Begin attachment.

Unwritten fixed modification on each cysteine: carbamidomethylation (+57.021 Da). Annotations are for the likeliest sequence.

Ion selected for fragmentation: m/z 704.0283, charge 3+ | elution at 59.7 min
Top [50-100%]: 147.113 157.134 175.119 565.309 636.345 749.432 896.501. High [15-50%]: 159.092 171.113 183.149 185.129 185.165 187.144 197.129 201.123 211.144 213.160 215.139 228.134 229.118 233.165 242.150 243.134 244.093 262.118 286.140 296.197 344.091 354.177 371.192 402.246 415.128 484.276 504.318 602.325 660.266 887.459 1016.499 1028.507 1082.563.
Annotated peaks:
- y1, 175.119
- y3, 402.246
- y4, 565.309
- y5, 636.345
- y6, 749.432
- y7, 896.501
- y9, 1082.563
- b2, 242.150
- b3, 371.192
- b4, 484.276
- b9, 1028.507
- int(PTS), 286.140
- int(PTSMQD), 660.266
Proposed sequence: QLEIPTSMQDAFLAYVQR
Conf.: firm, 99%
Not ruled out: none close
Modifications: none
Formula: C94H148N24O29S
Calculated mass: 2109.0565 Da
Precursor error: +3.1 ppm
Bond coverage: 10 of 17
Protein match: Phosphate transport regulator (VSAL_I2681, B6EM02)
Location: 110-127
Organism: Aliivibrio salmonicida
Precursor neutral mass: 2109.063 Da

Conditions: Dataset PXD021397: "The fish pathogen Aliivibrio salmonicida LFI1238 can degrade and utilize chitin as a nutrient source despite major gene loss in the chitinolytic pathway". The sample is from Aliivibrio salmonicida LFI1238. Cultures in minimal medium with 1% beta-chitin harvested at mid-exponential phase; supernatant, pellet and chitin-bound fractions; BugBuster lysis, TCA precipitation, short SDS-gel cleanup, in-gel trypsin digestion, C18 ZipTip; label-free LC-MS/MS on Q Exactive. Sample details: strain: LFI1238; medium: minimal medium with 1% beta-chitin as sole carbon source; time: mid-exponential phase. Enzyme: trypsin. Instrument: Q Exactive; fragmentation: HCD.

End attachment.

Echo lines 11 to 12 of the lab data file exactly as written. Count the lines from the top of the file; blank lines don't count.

- y9, 1082.563
- b2, 242.150